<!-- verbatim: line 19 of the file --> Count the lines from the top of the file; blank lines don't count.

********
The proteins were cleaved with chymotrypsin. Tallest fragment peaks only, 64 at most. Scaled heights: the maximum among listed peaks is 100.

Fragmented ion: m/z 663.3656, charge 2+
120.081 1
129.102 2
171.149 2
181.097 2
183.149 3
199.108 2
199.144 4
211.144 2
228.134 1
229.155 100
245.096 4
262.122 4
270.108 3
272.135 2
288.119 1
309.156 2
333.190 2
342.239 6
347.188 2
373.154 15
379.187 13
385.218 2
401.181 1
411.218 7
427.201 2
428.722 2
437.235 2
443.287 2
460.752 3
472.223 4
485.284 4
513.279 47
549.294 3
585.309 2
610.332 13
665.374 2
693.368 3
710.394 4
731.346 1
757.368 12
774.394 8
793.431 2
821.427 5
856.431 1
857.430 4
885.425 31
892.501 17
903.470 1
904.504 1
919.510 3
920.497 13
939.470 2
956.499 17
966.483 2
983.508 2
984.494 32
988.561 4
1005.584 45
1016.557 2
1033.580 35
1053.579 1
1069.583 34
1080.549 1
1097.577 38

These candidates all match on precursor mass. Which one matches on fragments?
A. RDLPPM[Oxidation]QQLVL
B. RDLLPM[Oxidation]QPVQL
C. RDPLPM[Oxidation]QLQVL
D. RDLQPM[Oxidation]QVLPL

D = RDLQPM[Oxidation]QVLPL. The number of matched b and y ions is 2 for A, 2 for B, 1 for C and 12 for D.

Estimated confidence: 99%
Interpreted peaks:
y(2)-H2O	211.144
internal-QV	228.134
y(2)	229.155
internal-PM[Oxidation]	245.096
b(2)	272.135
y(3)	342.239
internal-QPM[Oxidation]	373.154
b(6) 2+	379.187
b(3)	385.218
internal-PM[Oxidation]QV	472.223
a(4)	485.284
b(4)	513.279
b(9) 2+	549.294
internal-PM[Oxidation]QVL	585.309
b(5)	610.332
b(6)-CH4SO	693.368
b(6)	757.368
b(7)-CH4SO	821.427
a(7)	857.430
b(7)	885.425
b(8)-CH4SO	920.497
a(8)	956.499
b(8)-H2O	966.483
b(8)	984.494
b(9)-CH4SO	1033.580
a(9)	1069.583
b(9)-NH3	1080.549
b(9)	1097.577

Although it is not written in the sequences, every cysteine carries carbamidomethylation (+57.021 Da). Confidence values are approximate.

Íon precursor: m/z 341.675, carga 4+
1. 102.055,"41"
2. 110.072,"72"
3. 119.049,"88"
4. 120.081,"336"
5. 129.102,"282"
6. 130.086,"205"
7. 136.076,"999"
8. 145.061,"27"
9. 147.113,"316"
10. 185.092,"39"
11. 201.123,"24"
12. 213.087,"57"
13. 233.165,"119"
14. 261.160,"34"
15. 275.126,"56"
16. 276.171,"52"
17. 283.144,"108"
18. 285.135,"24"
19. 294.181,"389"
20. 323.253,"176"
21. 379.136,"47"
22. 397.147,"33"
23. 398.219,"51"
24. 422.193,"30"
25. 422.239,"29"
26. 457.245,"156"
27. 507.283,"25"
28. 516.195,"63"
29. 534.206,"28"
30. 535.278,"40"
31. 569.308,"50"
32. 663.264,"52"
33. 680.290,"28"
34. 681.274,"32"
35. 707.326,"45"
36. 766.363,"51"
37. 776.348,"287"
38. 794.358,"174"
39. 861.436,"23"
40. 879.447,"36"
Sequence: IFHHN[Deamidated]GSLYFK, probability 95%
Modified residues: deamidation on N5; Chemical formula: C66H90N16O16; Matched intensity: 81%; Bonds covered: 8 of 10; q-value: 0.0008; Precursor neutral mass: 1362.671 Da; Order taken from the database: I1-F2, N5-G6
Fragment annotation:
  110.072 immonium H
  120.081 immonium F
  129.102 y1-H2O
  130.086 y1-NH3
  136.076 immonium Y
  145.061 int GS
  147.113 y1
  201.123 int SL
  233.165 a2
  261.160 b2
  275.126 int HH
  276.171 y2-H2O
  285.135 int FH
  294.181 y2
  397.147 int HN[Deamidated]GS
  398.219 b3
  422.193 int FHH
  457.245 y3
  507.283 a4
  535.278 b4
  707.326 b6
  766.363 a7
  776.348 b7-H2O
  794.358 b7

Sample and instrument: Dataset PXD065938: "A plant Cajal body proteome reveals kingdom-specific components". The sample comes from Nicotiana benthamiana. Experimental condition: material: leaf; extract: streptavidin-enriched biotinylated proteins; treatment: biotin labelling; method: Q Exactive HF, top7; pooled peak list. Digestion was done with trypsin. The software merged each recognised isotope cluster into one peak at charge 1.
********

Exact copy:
333.190 2